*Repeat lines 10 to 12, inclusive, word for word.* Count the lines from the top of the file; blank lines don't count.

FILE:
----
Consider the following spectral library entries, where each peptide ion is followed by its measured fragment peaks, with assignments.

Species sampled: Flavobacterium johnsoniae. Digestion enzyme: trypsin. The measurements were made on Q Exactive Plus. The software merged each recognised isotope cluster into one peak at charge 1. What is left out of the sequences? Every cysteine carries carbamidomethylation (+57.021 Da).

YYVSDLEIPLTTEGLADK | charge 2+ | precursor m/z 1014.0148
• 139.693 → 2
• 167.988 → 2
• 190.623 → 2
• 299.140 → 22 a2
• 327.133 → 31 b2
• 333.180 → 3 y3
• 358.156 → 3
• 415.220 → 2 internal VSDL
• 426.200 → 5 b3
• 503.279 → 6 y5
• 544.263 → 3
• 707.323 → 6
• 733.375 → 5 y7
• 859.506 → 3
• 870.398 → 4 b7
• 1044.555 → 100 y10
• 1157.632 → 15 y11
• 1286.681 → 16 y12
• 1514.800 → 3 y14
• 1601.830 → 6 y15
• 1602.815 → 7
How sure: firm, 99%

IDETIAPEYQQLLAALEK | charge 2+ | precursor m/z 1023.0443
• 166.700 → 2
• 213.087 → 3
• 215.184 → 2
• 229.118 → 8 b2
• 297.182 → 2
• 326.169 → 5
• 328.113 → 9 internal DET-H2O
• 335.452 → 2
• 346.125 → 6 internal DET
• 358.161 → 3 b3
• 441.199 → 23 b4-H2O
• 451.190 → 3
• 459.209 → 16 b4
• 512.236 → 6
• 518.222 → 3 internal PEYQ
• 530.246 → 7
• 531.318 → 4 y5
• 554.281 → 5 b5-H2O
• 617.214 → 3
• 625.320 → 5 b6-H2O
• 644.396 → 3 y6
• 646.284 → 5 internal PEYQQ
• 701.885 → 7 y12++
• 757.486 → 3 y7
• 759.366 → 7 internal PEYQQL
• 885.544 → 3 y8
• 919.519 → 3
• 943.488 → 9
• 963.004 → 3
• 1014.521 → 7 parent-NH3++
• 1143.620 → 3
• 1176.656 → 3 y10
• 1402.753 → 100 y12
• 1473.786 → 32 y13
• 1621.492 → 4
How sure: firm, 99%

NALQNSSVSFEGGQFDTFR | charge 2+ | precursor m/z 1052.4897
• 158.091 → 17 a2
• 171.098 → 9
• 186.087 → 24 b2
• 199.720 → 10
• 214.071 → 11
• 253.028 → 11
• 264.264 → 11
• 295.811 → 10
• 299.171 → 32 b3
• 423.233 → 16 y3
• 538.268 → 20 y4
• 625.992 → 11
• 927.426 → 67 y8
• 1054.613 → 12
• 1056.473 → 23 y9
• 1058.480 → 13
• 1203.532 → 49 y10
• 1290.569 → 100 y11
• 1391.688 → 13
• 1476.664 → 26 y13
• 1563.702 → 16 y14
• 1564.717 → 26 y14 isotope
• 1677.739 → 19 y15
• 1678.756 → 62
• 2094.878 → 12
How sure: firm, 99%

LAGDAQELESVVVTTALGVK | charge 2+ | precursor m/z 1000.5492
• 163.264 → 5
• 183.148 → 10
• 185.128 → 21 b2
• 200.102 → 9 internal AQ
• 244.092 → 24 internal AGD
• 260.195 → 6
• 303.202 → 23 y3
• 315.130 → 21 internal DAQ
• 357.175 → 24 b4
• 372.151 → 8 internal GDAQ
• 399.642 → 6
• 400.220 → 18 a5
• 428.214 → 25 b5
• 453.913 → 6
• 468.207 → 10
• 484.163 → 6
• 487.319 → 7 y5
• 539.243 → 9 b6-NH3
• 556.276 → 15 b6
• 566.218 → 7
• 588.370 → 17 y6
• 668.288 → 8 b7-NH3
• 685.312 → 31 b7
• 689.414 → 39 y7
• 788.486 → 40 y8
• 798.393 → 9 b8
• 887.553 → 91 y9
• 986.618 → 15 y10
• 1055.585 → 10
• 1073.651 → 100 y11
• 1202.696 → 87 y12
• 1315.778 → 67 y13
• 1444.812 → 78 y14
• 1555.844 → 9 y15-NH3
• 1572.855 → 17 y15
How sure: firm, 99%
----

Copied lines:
• 358.156 → 3
• 415.220 → 2 internal VSDL
• 426.200 → 5 b3